Saturday, August 18, 2007

On media bias

This piece by Dan Gardner in the Ottawa Citizen concludes that accusations of media bias are the product of partisanerie from the audience, not the fault of the media.

I understand what he's getting at, but I don't agree that it's all the audience's fault.

I don't have a problem with a reporter having a perspective. Everyone has a perspective. You cannot report on a story without assumptions about the world.

So if one reporter is biased in a liberal way, that's not the problem.

The problem to me is that the journalistic profession in general leans centre-left.

Tell me: how many social conservative reporters do you know who are working on Canadian network television?

Not too many.

You might argue:social conservatives don't generally choose journalism as a profession. That's a fair point to make, but it's precisely because they don't want to be surrounded by liberals and have to work in a liberal atmosphere. Plus there's the sense that even if a so-con were to graduate, his views would become known and he would not be hired.

You can tell the media is liberal by the words they use. Take, for instance, what they call pro-lifers: "Anti-abortion". Now, it's true that pro-lifers are "anti-abortion". But they do not say what they're FOR. Editors do not want to imply that those who support legalized abortion are against life. Okay, fair enough. Find some other word. "Anti-abortion" does not adequately describe the ideology of the who support the right to life for unborn children. Personally, I think "fetal rights activists" or "unborn rights activists" should gain credence. It's absolutely accurate, and the opposition is against rights for the unborn.

I do not disagree with the far left that network television is biased against their perspective, as well. Network television assumes that the capitalist system is good (or at least preferable) to a centralized, planned economy. It assumes a heterosexual norm for the most part.

But I think the media is far more sympathetic to the far left than to social conservatives. I think the assumption is that: everyone's going to think like they do in thirty years anyway, so we might as well get used to it now.

I'm not against people being "biased" in the sense of having a perspective. What I object to is that the laws and regulations that effectively govern the media shut out other perspectives. There should be a wide variety of journalistic programming on the air, but we don't get that.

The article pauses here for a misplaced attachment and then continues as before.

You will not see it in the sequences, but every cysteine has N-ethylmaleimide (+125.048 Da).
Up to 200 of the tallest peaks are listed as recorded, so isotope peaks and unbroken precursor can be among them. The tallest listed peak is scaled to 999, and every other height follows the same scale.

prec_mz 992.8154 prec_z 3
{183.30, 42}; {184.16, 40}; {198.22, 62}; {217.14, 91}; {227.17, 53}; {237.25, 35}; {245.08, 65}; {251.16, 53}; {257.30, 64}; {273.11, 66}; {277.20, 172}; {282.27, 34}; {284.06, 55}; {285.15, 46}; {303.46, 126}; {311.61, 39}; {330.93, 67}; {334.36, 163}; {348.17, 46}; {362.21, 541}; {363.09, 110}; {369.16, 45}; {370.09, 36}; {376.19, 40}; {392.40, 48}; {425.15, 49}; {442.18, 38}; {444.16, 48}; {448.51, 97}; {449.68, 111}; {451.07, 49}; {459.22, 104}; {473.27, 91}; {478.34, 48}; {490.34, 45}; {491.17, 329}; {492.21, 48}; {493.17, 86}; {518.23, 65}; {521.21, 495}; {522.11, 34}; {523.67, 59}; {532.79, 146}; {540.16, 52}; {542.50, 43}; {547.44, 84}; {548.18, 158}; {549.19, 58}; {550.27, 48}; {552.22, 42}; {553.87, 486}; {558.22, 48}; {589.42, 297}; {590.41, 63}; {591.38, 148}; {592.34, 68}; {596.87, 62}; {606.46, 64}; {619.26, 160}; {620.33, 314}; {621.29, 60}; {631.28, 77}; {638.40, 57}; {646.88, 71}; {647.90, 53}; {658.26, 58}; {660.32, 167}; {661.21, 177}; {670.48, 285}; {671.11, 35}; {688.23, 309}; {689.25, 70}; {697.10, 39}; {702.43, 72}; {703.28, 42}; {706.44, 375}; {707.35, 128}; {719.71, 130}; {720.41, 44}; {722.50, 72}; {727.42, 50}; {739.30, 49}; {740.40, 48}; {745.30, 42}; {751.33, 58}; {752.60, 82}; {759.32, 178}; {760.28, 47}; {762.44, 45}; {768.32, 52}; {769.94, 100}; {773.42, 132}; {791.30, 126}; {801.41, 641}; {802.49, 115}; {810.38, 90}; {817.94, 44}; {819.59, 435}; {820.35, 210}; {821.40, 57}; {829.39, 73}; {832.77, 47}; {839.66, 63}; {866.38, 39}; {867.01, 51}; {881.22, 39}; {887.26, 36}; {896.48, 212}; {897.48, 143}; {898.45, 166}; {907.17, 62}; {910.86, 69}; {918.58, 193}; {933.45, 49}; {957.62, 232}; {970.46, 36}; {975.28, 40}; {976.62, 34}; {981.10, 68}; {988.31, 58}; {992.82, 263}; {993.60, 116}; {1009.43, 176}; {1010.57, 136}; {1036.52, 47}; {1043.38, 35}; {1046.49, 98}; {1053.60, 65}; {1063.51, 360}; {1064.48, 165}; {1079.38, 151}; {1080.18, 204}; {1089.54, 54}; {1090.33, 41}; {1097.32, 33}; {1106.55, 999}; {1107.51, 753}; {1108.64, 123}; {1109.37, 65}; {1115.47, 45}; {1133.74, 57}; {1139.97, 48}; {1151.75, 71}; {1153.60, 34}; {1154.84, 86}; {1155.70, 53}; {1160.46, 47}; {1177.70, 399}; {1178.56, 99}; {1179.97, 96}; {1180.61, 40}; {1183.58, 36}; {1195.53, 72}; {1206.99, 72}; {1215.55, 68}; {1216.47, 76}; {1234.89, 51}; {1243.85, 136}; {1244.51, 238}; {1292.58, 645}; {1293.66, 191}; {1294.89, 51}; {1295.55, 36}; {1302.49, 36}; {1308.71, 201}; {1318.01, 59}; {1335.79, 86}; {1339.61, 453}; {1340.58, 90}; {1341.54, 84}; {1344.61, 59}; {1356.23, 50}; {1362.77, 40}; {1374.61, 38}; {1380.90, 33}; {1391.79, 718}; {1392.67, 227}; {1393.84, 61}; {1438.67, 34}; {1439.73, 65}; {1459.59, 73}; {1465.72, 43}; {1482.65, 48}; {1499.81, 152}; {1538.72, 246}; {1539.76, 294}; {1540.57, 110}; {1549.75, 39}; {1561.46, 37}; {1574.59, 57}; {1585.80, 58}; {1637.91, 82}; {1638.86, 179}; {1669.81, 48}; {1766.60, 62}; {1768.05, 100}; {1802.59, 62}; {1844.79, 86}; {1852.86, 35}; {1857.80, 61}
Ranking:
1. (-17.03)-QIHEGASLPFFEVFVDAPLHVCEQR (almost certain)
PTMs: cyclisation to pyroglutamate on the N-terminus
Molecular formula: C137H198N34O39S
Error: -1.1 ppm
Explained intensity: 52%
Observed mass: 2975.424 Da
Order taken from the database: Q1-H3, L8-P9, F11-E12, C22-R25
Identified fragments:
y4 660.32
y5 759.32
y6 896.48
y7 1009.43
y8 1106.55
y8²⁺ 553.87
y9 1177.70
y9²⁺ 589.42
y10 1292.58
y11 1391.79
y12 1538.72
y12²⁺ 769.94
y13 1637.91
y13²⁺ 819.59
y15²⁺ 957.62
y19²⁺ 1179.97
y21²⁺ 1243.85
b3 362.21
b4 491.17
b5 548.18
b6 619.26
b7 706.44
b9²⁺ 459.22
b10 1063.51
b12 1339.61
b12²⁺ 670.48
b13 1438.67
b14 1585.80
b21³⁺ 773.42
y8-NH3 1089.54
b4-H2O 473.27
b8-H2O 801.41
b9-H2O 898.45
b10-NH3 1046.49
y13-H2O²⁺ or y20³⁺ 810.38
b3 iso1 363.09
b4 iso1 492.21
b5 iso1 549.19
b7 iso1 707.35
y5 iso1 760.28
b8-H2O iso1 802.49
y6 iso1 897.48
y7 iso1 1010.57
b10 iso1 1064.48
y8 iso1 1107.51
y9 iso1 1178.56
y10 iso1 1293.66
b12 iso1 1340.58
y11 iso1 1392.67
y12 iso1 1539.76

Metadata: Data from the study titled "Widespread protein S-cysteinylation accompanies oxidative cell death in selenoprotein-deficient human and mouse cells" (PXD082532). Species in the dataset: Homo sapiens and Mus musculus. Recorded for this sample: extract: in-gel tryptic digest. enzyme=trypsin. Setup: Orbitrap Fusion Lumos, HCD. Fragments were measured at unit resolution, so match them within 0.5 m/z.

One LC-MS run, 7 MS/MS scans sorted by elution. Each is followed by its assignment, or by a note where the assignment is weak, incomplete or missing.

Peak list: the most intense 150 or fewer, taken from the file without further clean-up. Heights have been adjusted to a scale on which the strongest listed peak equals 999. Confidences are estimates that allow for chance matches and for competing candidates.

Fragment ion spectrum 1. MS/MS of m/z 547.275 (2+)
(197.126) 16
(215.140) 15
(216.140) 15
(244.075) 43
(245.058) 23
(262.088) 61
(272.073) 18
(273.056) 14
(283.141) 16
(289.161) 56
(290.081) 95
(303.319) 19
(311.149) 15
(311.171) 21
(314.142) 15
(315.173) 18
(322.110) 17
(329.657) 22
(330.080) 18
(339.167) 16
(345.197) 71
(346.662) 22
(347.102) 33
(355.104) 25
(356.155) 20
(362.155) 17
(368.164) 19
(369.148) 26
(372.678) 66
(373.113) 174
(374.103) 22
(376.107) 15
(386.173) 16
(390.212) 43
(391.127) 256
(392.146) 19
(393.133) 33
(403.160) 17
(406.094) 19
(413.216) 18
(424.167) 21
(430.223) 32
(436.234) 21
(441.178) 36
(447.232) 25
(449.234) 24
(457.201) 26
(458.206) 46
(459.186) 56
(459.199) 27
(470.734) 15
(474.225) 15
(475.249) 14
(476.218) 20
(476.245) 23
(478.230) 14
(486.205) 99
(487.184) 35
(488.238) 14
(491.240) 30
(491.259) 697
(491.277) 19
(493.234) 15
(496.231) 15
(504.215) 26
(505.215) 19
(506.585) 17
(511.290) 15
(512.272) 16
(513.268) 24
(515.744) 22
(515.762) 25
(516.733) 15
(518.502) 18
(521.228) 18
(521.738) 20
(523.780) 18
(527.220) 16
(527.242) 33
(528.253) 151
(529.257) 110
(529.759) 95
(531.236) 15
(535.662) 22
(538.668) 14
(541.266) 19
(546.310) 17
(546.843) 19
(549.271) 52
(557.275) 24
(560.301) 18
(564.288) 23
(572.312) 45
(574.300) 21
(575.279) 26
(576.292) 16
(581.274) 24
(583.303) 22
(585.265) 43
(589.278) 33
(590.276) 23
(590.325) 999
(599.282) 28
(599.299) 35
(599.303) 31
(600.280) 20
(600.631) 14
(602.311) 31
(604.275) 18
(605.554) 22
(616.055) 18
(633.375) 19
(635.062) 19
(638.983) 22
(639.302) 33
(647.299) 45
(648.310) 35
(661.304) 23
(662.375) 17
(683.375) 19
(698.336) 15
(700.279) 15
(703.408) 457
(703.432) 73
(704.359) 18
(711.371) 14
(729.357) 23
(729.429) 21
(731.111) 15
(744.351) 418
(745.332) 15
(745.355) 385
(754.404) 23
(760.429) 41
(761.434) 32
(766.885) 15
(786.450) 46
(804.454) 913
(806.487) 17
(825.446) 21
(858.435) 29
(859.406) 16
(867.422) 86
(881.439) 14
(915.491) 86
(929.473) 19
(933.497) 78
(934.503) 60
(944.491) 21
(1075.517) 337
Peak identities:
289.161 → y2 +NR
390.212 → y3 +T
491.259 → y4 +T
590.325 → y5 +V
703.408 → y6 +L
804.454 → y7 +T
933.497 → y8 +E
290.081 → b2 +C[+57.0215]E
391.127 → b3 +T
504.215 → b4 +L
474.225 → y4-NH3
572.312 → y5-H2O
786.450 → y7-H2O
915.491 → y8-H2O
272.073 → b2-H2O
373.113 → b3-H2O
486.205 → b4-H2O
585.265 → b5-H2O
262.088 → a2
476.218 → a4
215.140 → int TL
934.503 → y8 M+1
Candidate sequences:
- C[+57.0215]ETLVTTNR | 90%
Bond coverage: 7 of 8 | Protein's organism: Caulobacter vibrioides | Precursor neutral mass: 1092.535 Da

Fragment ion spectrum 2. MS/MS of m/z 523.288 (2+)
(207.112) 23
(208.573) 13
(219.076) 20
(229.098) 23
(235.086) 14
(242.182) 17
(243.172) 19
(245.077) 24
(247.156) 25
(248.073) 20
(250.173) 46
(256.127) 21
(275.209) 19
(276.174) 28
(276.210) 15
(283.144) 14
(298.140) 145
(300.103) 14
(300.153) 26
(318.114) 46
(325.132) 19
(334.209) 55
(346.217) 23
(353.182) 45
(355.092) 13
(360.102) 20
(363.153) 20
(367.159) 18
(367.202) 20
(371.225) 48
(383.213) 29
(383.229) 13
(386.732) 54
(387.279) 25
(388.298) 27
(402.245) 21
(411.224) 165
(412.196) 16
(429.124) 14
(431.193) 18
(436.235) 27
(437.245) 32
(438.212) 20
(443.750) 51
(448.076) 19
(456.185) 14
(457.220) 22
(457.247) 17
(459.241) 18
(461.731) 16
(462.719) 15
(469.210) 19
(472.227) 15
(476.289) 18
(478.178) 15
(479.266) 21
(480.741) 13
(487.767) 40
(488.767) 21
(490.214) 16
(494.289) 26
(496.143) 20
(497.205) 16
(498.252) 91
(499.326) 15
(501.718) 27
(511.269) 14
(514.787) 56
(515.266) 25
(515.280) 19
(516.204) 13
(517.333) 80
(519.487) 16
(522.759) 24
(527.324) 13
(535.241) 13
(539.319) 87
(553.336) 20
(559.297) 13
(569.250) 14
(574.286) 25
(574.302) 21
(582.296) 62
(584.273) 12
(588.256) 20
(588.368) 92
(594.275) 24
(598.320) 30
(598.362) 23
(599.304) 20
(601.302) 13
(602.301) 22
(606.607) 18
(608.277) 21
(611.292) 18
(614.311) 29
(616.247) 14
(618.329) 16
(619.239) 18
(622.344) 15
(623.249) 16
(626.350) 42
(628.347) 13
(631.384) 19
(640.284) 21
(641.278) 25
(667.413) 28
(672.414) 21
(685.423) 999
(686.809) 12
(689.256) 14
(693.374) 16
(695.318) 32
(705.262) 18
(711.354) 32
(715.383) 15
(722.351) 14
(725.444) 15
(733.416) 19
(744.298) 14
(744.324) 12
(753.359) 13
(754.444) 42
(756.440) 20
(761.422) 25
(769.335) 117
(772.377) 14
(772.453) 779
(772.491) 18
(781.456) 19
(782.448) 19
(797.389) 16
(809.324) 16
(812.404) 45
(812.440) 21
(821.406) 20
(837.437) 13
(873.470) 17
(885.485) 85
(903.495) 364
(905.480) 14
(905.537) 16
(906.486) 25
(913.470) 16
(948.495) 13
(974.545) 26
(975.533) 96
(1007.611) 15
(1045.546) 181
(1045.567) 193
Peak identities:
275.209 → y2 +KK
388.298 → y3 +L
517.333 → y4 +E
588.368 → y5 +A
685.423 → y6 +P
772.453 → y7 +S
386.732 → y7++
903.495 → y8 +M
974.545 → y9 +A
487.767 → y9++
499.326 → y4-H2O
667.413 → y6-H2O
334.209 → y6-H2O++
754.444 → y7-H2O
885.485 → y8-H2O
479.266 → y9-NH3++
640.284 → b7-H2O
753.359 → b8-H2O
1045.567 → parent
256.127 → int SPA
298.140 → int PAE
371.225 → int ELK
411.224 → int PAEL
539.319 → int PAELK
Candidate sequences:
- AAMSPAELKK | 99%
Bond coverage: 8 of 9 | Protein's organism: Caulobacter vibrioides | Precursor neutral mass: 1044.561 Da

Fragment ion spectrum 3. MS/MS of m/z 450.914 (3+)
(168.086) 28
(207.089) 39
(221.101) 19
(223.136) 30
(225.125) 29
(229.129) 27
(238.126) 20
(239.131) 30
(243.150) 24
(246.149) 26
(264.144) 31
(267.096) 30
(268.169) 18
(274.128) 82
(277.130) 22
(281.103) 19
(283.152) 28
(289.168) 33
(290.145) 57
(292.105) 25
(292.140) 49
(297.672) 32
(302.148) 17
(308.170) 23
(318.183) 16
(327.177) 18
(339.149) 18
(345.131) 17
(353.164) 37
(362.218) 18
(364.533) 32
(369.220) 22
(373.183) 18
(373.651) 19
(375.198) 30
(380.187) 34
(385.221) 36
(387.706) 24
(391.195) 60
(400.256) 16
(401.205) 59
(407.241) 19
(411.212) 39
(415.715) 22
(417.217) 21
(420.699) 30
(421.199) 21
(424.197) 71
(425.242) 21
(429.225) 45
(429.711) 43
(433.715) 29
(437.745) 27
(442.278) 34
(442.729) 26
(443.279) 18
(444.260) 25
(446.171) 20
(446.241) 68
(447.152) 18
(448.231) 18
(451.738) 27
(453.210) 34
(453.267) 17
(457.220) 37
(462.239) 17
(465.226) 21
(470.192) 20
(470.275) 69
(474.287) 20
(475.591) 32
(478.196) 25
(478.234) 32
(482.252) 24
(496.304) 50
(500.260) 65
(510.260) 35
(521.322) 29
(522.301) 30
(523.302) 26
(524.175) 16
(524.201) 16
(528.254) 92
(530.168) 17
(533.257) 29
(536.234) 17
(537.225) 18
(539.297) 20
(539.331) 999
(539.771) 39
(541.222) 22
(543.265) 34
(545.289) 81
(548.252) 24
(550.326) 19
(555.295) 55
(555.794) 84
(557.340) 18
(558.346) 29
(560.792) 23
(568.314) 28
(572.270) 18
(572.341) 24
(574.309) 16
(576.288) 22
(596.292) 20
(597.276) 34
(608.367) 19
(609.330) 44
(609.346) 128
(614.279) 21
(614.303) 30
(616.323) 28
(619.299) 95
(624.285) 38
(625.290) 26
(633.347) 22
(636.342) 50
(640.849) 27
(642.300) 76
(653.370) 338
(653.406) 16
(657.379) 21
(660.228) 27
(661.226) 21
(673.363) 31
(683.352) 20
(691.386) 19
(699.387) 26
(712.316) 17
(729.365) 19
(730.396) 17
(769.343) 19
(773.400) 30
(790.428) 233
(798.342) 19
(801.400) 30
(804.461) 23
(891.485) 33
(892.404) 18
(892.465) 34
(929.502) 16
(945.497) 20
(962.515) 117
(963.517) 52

I think that if the airwaves were much less regulated, we would get a richer diversity of programming. The CRTC is supposedly trying to make things fair. I don't think it's fair at all.

I especially don't think the CBC is fair, either. The CBC is supposed to represent the voice of Canadians, and I certainly don't feel represented by it. When the CBC finds a panel, you know it's going to be a radical lefty, a lefty and a moderate lefty. You won't find Michael Coren doing too many interviews there.

Why can't they have a real diversity of voices-- heck, get a hardcore socialist, a kool-aid drinking Liberal and a hardcore social conservative.

Now that would be interesting.

I think this is one reason why people turn to blogs: because there's no pretense of being objective, and people can get to the nitty-gritty, the wide variety of views. When the CBC (and other networks) pretend that they include a wide variety of views on a show, it's absolutely false. The opinions and panelists presented coalesce around the centre, and everyone goes through this formality of making like it represents the whole political spectrum. In the blogosphere, you really do get everything, and it really is a hodgepodge of points of view, and people are biased, but by reading all these points of view, you are far more likely to be informed about what people are saying (not necessarily on what's true) than if you just watched network tv or read the papers.

I really think that if the media could appeal to that wide a variety of points of view, it could redeem itself. But I don't think that's going to happen.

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